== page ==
Former Federal Reserve Board Chairman Paul Volcker, who proposed the rule. 
Former Federal Reserve Board Chairman Paul Volcker, who proposed the rule.  - 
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U.S. regulators have announced that, after years of wrangling, on December 10 they are finally set to finalize the details of the so-called Volcker Rule. In case you’re saying to yourself about now, "Oh yeah, I kinda remember hearing about the Volcker Rule… What exactly does it do again?"– below, we offer you a refresher on the rule and why it’s taken so long to implement: 

From the 1930s to the 1990s, there were two distinct kinds of banks in the U.S., commercial banks and investment banks.Commercial banks gave out loans, and offered a safe place to deposit your money, which would be insured by the federal government to be there when you needed it.

Investment banks, on the other hand, could be “razzle-dazzle river boat gamblers with their money, because there was no back up or guarantee of their deposits,” says James Brock, an economist at Miami University.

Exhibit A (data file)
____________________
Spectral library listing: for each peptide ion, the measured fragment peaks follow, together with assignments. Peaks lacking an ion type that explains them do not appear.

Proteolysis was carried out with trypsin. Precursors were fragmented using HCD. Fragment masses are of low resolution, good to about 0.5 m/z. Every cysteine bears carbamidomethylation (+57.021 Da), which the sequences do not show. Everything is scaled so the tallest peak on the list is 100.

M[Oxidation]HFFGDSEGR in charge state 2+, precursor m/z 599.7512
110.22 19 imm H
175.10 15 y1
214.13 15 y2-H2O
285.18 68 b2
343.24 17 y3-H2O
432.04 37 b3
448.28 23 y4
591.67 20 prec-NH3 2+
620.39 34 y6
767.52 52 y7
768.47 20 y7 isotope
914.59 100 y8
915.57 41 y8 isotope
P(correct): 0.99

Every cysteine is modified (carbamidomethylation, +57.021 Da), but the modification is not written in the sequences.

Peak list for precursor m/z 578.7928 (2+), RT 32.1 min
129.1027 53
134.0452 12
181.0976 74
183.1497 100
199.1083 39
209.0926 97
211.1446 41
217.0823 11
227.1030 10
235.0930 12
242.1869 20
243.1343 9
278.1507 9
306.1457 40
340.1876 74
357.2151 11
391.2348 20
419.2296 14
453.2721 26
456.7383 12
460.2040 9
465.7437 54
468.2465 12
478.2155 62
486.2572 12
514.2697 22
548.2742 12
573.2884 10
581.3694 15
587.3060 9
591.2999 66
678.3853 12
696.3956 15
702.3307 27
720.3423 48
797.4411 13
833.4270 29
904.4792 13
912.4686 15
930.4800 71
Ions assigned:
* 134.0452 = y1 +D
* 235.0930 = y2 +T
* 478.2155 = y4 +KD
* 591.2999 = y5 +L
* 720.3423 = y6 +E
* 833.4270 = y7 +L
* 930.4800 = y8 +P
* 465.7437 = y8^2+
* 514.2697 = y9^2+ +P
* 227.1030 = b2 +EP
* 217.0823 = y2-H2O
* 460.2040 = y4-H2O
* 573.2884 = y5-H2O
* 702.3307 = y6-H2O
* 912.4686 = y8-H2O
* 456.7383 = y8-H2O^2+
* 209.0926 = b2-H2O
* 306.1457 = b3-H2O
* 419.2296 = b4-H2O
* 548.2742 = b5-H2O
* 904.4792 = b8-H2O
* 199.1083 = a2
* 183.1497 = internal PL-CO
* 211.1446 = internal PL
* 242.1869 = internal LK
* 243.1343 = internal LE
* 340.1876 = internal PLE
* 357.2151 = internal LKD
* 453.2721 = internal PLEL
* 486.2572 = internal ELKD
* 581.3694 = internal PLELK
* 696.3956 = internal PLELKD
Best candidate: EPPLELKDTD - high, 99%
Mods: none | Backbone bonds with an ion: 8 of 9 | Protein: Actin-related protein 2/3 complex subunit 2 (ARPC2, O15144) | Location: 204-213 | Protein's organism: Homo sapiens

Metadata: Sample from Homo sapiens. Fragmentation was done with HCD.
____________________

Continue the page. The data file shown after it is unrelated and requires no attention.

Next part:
With the repeal of the Glass-Steagall act in the 1990s, those two kinds of banks started to merge. Meaning, if the river boat gambling went sour “then the entire institution is jeopardized,” Brock says.  “Now you’ve got a big bail-out problem to protect small depositors.” Brock says that’s what happened in the 2008 financial crisis.

In the wake of that crisis, Congress passed the Frank-Dodd Act, and its centerpiece was the Volcker Rule. The rule will put some limits back on federally insured banks and their ability to take risky financial bets meant to make profits. 

But Karen Petrou of Federal Financial Analystics says that can be complicated in today’s banking world.

Take "hedging" as an example. A hedge is a financial bet a bank will take on the markets to offset the risks that come with, say, giving out a 30 year fixed rate mortgage. Of course, that hedge could also be used not just to hedge risk, but to try to make big profits for the bank. (The infamous “London Whale” debacle last year, where J.P. Morgan Chase lost $6 billion in trading, was initially described by CEO Jamie Dimon as a “hedge.”)

“How do you tell the difference between a hedge that’s truly a hedge, and something that a bank says is a hedge, but in which they’re actually speculating,” Petrou says.

It’s that sort of tricky question that has prompted thousands of comment letters to federal regulators, intense lobbying from Wall Street banks, and hours of internal government debate. And it’s all supposed to finally come to a close next week.  The result will be a nearly thousand page rule, which Brock worries will create “about a thousand billion loopholes.”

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